Be prepared for a disappointment. Far from being interesting, this film, The Monuments Men, directed by George Clooney, is a slow and dull film. Despite a superb cast comprising Matt Damon, John Goodman, Cate Blanchett, Bill Murray, Jean Dujardin and Bob Balaban and George Clooney himself, this movie fails to create magic. Most war movies are based on true stories, captivate the audience. You are left feeling a little lost and tired at the end of this experience. All in all, the movie attempts to make a statement on unsung heroes, yet the message is just garbled.
The Monuments Men is based on the true story of The Monuments, Fine Arts, and Archives Program. As the 2nd World War started to end, Germany faced imminent defeat. The Allies were closing in from the Italian Front. They were also rolling through the French countryside after the D-Day landings. The Russians had broken the back of the German Army and were hot on the path to Berlin. The Nazi military had confiscated all the art of the conquered nations. Once the Allies started to make head way, the tide of battle turned. This is where the Monuments Men came in. They were tasked with finding and securing art that was stolen during the course of the conflict. The notion is quite simple, saving a culture is not just about lives but also about the cumulative creations of that culture. Based on real stories and real people, the movie sets out to tell us the story of these ordinary men who saved some of the world’s greatest art. These men were too old for war. They are brought together because of their knowledge of art and artists. Their task is to save art and to tell which buildings that the soldiers can blow up as the battle rages on. The race begins, to hunt down these pieces before the Nazis destroy the evidence.
The story is a good one. The notion is that art is meant to survive. George Clooney attempts to make this story relevant in our day and age. As Frank Stokes, he is put in charge of this Monuments task force. He is assisted by James Granger, played by Matt Damon. They then recruit the rest of the rag-tag team. In the meanwhile, Cate Blanchett’s Claire Simone works to gather intelligence on the stolen art. The team comprises professors, a sculptor, an art critic, an architect and a painter. In order to save art and architecture, they have to get as close to the front as they possibly can. A bit dangerous for these older gentlemen.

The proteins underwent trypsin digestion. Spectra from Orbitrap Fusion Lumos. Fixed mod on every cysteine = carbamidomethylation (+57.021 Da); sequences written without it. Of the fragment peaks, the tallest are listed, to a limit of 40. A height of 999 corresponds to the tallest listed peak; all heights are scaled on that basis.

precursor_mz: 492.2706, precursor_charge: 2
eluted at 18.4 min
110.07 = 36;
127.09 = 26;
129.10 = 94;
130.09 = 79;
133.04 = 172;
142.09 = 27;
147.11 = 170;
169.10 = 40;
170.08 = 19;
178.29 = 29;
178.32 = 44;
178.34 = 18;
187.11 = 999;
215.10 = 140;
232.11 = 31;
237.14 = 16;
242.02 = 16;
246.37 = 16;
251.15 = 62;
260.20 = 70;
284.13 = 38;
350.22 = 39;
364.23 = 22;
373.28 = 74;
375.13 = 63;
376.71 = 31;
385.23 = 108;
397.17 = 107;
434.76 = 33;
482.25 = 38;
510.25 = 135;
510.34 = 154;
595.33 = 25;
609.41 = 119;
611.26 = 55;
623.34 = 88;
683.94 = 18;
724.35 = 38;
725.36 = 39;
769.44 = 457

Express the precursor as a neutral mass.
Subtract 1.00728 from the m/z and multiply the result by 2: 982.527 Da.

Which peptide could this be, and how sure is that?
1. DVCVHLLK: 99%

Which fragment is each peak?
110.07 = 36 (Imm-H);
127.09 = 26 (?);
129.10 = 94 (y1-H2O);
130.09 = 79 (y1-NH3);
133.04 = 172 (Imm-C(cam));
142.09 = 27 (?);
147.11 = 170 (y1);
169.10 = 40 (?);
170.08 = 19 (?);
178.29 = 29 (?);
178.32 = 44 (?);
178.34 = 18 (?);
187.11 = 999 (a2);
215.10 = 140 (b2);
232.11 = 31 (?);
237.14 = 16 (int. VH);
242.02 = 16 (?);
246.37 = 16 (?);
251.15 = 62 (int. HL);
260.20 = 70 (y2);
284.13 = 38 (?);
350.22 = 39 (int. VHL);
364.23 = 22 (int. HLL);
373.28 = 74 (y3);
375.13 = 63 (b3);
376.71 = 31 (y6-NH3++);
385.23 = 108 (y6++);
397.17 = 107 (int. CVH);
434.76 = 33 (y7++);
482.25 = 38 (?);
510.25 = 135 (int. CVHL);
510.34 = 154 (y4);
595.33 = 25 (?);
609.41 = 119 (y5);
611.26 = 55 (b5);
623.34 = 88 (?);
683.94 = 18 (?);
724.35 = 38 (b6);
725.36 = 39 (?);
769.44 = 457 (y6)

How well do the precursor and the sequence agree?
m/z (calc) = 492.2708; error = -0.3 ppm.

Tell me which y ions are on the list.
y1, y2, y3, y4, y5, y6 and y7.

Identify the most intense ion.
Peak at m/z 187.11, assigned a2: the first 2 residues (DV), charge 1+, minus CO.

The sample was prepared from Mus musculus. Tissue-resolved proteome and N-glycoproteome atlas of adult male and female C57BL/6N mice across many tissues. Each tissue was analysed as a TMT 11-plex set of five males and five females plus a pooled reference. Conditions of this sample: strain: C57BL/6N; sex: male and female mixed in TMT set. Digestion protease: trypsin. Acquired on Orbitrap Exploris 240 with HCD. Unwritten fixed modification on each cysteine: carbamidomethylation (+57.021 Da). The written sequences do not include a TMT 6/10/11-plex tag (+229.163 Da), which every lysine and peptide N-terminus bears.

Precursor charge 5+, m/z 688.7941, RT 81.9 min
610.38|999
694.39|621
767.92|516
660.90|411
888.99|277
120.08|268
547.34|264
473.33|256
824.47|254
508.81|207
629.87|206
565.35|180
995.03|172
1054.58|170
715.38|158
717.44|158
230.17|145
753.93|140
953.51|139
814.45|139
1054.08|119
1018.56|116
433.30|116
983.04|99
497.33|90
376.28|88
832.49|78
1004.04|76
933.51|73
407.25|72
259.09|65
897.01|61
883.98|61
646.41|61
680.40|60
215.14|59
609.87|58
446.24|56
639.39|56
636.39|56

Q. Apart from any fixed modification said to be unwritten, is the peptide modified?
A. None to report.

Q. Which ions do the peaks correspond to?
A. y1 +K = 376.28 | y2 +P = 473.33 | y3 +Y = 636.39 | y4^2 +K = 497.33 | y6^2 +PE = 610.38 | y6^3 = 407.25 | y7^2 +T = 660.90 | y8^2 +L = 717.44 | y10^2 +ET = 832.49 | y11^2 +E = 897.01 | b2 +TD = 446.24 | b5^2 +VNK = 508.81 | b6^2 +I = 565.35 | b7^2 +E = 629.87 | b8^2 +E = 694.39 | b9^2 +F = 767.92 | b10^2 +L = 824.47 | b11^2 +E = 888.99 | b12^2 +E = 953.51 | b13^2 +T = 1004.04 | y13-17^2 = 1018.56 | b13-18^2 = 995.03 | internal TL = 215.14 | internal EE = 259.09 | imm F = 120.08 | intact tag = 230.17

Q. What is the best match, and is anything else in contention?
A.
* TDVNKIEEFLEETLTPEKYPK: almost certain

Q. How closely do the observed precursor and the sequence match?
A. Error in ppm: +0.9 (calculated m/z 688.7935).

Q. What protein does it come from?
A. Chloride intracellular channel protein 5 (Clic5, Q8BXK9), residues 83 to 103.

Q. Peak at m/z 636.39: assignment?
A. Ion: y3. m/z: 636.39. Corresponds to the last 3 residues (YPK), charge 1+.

John Goodman, Bill Murray and Bob Balaban, all shine in their parts. But the issue is that, their roles are just off to the side. The primary focus is on the characters of George Clooney, Cate Blanchett and Matt Damon. There are references to the Holocaust, without actually mentioning it by name. As the film progresses, we get to see the horded collection of the Jewish people. You get the feeling that certain topics aren’t being touched upon. The pace of the film is slow. This isn’t a comic film, but the deft touches by Bill Murray and Bob Balaban will make you smile. Reminding you that humor has a place on the battlefield, even if it is for a split second. As a director, Clooney tries to tell us about the horrors of war and the hope that art brings. In the end, the film goes through the motions, there isn’t any attachment created, nor is there any pathos. The material has great scope, but the film lets you down with it’s pacing and dull approach to such a lovely subject.
Why you should watch this film?
The subject of this film is art and the people who attempt to save it. Art defines humanity as it gives the future generations a chance to look at the past. The essence of art is to exist. The movie shows us some amazing art work and the magnitude of the sacrifice that was needed to save such pieces. Some of the depiction of the paintings and sculptures are sublime. If you enjoy art, then you will enjoy the references to various masters. The movie’s point that to save a generation, lives will be lost however the creations of those people shouldn’t be.